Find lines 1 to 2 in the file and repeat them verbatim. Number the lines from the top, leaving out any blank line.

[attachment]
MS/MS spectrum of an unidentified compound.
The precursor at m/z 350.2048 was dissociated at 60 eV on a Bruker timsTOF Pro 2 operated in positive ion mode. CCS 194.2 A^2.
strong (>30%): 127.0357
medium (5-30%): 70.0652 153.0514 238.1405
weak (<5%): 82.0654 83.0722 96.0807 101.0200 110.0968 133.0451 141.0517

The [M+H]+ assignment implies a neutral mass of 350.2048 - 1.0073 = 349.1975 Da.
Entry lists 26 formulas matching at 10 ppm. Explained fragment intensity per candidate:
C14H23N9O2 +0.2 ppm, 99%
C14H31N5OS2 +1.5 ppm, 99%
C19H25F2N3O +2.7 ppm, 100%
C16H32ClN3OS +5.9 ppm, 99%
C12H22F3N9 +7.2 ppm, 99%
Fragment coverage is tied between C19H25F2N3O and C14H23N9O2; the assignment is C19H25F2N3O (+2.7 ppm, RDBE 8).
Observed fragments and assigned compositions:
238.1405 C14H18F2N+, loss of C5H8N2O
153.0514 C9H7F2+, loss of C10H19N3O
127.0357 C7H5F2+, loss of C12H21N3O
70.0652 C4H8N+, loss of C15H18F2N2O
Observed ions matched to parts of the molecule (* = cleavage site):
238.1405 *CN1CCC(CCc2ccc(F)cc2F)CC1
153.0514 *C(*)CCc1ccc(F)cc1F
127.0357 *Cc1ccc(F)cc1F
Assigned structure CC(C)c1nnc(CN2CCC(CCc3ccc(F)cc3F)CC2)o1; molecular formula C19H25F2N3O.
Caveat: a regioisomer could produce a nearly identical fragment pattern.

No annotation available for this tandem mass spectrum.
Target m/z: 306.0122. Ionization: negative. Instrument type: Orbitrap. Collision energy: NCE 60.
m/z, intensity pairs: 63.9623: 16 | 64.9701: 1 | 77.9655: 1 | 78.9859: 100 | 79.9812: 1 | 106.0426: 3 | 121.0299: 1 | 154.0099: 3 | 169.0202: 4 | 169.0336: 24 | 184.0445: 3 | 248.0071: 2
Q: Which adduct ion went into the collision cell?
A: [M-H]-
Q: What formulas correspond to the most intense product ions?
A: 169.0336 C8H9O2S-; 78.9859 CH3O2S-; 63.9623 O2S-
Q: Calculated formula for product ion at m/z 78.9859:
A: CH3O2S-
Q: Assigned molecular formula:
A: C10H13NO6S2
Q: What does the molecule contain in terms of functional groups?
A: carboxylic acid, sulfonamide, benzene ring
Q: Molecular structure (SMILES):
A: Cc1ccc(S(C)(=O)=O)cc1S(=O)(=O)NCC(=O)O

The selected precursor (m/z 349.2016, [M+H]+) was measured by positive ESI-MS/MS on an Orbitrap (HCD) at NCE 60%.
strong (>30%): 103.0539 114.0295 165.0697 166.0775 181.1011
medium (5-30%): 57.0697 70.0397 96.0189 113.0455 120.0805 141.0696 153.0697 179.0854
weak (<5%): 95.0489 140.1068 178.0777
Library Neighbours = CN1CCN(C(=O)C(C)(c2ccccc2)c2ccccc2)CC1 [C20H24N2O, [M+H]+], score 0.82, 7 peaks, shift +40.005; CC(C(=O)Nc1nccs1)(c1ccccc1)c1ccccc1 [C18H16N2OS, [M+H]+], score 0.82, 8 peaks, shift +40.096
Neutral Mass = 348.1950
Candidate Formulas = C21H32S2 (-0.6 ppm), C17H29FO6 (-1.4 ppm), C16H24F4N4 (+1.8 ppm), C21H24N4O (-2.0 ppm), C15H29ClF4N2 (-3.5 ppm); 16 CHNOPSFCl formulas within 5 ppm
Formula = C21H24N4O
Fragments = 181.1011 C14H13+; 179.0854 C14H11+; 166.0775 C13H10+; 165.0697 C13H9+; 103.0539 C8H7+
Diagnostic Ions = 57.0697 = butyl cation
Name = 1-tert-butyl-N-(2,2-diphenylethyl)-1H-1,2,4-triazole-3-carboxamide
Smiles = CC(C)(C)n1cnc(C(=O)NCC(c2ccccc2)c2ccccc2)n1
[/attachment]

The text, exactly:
MS/MS spectrum of an unidentified compound.
The precursor at m/z 350.2048 was dissociated at 60 eV on a Bruker timsTOF Pro 2 operated in positive ion mode. CCS 194.2 A^2.